One of my lovely friends gave me “The Storyteller” by Jodi Picoult for my birthday this year. She knows I love to read a good “sink your teeth in” book and this one hit the spot! I have read Jodi Picoult before and I love the way she tackles tricky subjects and throws me into an “oh, I don’t know what I would do!” spin.
I loved this book!! “The Storyteller” kept me wanting more and was such a great read I just have to share it with you.
It’s about 25 year old Sage Singer who is a baker. She likes her job because she works permanent night-shift. Who would want to have that kind of life? Sage does. She gets lost in her world of pastries and breads while the world is sleeping. It’s the perfect escape for her. She has a scar running down one side of her face and she is extremely self-conscious about it and it has caused her to become a recluse. The scar on the outside of her body is mirrored by a bigger scar on the inside of her. She got her scars in a car accident. She was driving. Her mother was killed in the accident and Sage feels responsible. Her physical scar serves as a constant reminder of this tragedy.
Sage regularly attends a grief support group (I felt this was a bit out of character for her…but anyway….) and befriends an old man called Josef Weber. After Josef and Sage become close, he tells her a secret about his past; he was a Nazi commander in the Holocaust at Auschwitz concentration camp. Sage comes from a Jewish background although she is adamant that she personally is an atheist. He tells Sage that he committed horrific crimes and killed many Jews. He asks Sage for an extraordinary favour; to forgive him and help him commit suicide because of how guilty he feels about what he has done. Wow. That is huge! What is she going to do with this? If she says yes, she faces not only moral repercussions, but potentially legal ones as well.
Sage contacts the authorities about what Josef has told her and into her life comes Leo! Leo investigates Holocaust victims and the potential prosecution of former Nazi officers. Leo likes Sage! (and I like Leo for liking Sage!) There is a potential for romance here that spices things up a bit!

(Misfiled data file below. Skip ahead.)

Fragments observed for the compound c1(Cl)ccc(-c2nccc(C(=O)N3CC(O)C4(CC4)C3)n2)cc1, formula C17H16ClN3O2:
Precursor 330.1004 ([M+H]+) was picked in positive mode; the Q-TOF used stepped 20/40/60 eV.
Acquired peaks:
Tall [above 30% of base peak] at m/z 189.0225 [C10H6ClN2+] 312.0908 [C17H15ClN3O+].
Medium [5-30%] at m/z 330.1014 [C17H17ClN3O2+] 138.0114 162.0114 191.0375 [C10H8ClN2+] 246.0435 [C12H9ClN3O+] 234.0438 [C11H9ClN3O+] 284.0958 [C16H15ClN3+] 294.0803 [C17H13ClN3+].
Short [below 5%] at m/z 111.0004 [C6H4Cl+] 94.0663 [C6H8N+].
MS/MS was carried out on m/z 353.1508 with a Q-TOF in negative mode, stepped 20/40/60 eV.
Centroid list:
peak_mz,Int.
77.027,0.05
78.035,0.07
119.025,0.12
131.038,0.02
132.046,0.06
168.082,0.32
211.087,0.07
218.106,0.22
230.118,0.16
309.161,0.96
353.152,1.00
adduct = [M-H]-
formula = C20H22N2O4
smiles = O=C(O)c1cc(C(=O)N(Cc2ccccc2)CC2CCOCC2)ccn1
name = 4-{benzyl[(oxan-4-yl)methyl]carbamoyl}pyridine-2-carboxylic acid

In addition to this situation, is the story of Sage’s grandmother Minka (and her best friend Darija), who was a survivor of the Holocaust and was a prisoner at Auschwitz. Minka’s story is the actual horror that Josef himself claims he was partly responsible for. This section of the book was difficult to stomach at times mainly because I knew that it was based on truth. Jodi Picoult describes life at Auschwitz so well, I feel like I’ve been there myself. Minka’s information could help Sage and Leo ensure that justice is served to Josef Weber.
Another part of the plot is the story that Minka wrote during her turbulent life. She is The Storyteller. Writing was her way of escaping the atrocities that she faced every day of her young life. Her writings are very fictional but you can see how she was influenced by what was happening around her at the time of writing.
I don’t want to give too much away here because there is a twist at the end that I didn’t see coming (I had to read the ending twice to make sure that I had read correctly!).
This book stayed with me in my head during the day when I wasn’t reading it and even though some parts are difficult to accept, I had to keep reading to find out what Sage would ultimately do. Would she help Josef die?
Photo credit : the inkpotblogger ( https:// thepenandinkpot.blogspot.com.au )
Check your local library or book shop for “The Storyteller” by Jodi Picoult. I recommend it!